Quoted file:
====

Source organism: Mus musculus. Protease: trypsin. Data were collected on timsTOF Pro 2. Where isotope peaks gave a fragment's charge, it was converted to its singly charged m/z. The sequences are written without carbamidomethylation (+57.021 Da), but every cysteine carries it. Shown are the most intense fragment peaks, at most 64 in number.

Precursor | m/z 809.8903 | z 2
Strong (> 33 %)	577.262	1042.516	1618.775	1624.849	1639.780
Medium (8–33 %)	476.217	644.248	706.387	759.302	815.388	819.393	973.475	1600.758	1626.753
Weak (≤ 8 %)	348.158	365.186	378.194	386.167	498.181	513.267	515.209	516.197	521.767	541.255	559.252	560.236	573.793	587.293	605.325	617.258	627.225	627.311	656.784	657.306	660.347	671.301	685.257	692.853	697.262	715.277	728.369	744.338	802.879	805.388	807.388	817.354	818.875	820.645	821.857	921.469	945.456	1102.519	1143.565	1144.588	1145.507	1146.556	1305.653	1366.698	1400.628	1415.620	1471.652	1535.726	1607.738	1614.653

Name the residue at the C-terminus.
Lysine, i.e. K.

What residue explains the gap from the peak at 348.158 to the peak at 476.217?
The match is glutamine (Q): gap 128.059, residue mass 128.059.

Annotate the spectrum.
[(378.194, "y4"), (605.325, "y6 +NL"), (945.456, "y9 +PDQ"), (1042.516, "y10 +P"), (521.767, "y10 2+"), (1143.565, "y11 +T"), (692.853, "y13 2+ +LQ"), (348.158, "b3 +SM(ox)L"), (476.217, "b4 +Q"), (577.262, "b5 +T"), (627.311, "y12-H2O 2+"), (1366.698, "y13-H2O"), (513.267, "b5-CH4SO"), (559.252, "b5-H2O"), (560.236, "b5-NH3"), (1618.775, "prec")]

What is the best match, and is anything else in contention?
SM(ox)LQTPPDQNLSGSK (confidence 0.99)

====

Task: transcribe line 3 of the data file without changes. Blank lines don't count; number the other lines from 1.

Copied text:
Strong (> 33 %)	577.262	1042.516	1618.775	1624.849	1639.780